The proper way for them to express their requirement that a delete be
atomic is either to issue DELETE with a MAN extension or to create a new
The only reason this would be needed is if there actually were a client
side requirement to actually have it act in an iterative fashion.  There
does not seem to be any pressing client need for this and the possiblity of
damage is great... even if it isn't the requester that suffers from that
The only other reason would be for a client to  declare that it must *NOT*
act iteratively.  But of course old 2518 based servers wouldn't be looking
for this flag.  For this reason, the possibility of an UNBIND method
wouldn't be a bad thing, but the presence of this UNBIND method doesn't
mean that the DELETE method should be allowed to iteratively break bindings
other than the requested binding.

But the behavior of the DELETE method is well defined by RFC 2518 and given
that there is no evidence that this behavior is broken in any way. In fact,
given that their is over whelming evidence that non-atomic DELETE works
just fine and leads to interoperable implementations.
It's very broken.  It deletes bindings other than the requested binding.
Even upon success.  This can affect folks accessing a tree via another
binding.  For this reason it is very broken even when the request succeeds.
And because DELETE is a legacy method, it may be used by folks that aren't
aware of the damage that can be done.

Let me clarify that DELETE was defined to not be atomic with malice of fore
thought. The non-atomic delete language was the result of nearly three
years of negotiations and represented a deep and broad consensus built up
amongst a huge community. Might I respectfully suggest to the BIND authors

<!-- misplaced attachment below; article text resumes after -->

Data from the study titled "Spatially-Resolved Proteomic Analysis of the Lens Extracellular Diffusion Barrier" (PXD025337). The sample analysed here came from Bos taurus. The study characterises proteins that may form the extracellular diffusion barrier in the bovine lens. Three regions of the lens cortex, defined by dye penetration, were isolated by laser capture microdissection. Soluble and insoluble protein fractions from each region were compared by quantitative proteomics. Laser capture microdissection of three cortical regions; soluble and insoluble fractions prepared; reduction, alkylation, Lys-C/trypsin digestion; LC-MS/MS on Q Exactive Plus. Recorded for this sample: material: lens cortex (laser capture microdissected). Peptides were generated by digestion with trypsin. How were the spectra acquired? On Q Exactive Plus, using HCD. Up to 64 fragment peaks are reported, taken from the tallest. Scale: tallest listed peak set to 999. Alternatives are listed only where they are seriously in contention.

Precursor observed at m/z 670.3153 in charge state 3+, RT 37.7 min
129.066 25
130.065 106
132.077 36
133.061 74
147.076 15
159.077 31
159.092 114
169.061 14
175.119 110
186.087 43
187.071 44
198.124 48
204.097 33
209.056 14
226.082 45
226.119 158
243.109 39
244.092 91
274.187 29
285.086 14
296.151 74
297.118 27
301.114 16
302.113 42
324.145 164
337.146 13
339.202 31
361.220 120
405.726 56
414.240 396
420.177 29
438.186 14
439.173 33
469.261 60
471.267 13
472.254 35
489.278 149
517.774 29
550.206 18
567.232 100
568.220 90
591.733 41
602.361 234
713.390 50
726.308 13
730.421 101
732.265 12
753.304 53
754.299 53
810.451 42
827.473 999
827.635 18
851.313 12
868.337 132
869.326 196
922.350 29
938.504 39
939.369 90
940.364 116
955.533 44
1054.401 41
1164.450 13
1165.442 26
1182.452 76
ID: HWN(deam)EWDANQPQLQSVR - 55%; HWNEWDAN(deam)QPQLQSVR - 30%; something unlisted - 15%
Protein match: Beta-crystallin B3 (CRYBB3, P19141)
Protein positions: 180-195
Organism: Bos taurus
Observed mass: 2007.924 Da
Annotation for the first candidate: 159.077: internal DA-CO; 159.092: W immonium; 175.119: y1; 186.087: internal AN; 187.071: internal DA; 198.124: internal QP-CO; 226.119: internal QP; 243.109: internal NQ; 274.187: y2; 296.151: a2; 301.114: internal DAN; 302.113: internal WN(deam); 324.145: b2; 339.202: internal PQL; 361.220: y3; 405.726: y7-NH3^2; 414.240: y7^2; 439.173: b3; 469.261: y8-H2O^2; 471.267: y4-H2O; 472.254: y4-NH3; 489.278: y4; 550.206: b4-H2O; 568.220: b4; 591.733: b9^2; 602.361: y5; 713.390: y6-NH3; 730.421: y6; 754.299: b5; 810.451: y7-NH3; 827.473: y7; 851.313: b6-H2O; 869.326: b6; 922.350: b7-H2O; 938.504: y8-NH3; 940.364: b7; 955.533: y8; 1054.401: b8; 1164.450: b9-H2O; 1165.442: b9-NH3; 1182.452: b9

that they should not be so ready to overthrow years of careful consensus
We've asked around.  Folks appreciate this behavior and are willing to
support it.

Do not imagine that the lack of screaming on this issue reflects consensus.
Rather it reflects the fact that most of the WebDAV community is too busy
implementing RFC 2518 to pay much attention to BIND. The BIND
functionality, while I believe it will be important to WebDAV, is a bit
ahead of the majority of implementers so they just aren't reading or
reviewing it, yet.
We have asked around and we didn't accept silence as a response.

The key reason DELETE was not allowed to be atomic (which certainly would
have been a nice thing to be able to do) has to do with the way file
systems work. Most file systems do not support depth operations atomically.
So, for example, when you delete a directory what actually happens is that
the program does a depth first walk of the directory tree and deletes all
the individual files, walking backwards up the tree until finally deleting
the parent directory.
You've pointed out that this is a problem on your file system.  We've found
no other.   We've tested it and our testing indicates that the MOVE option
you mention below works.  (We did not test with ACL's though... or multiple
bindings.)    We've also contacted folks at your organization and they
didn't see a problem.

This brings us to our second issue, the argument has been made that a file
system could simulate an atomic DELETE by issuing a MOVE command against a
directory and ensuring that nothing exists at the destination. This would
make it appear that all the files have been deleted. The file system could
then later delete the files at its convenience. In addition this sort of
implementation would allow the type of functionality you see today in the
Windows GUI where deleted files are first placed into the waste basket
before actually being deleted.

This theory has several problems in practice.

Problem #1 - There exists a write ACL (which covers MOVE) and a delete ACL
(which covers DELETE).
It is possible, therefore, to have the right to delete a file but not the